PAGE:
I'm trying to set up local simulations for multiplayer games, and at the same time I'm trying to make an AI that measures how much time it's spending itself. I couldn't find any useful information in the forum here, so I had to venture somewhere else.
Taking Tic Tac Toe as an example with a 1000ms timeout for the first round and 100ms afterward, I tried to read the java sources of the game engine, referee etc on github, and figured out it was using System.nanoTime() in a huge mess of trying to read the AI output. From what I could gather from the internet, it's using clock_gettime with the monotonic flag behind the scenes, which is the same syscall used by std::steady_clock in C++ (the language I use). Not sure if you know what you are doing by measuring only real time instead of both real and cpu time but okay whatever.
Going back to how and when you use nanoTime, I figured I could sleep for more than a second right at the beginning of my AI, and it would pass. Indeed, it's TOTALLY FINE DOODZ because I managed to sleep up to 1600ms in the IDE (add 150ms of real work) without running into trouble. The current AI running in your matchmaker is going for 1s + init, and it's fine too. For subsequent rounds, I tried sleeping in my loop for 120ms in the IDE (actual work is at most 0.2ms) and it was okay until round 18 or so.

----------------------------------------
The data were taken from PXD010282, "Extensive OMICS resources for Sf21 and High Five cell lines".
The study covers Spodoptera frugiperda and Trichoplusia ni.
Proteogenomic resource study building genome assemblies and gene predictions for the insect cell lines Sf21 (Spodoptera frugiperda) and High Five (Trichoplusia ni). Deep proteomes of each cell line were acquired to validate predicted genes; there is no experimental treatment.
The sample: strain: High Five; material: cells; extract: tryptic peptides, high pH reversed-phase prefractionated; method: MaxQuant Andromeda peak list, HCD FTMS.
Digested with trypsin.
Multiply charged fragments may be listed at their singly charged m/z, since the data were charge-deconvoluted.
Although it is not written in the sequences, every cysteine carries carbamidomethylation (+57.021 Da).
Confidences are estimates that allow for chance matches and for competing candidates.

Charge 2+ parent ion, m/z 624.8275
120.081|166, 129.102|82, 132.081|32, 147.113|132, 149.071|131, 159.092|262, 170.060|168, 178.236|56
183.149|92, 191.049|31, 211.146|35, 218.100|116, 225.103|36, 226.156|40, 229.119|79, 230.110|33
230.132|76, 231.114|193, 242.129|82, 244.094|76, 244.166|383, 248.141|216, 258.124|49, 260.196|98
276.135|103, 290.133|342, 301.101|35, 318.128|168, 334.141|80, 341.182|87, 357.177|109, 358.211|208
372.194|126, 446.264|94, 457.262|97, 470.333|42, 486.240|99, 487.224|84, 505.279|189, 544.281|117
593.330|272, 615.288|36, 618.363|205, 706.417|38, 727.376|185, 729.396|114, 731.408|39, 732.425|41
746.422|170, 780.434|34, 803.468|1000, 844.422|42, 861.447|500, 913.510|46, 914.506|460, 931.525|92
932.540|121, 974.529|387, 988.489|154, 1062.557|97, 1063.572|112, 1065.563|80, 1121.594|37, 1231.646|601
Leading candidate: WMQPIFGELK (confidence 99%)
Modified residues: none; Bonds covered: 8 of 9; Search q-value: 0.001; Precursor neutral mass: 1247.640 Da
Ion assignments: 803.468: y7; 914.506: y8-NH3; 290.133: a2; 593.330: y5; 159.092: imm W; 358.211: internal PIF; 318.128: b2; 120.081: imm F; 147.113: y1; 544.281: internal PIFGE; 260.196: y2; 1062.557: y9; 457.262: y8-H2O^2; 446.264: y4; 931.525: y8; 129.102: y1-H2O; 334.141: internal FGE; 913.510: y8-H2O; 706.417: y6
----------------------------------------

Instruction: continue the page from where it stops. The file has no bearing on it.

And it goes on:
I believe the opponent's last round time (capped to the timeout value), your JVM initialization and IO fiddling, and maybe more (like, simulating the round ?), is given for free in addition to the 1000 or 100ms when I compute the current round, which is definitely not what it says in the rules. And on the other hand, if your JVM decides to run the GC inbetween the calls to nanoTime() or your system decides to run some task, it's going to reduce the actual allowed time.
So basically, unless I went wrong at some point, what it means is : please give complete information about that timeout thing, and fix this. Thank you.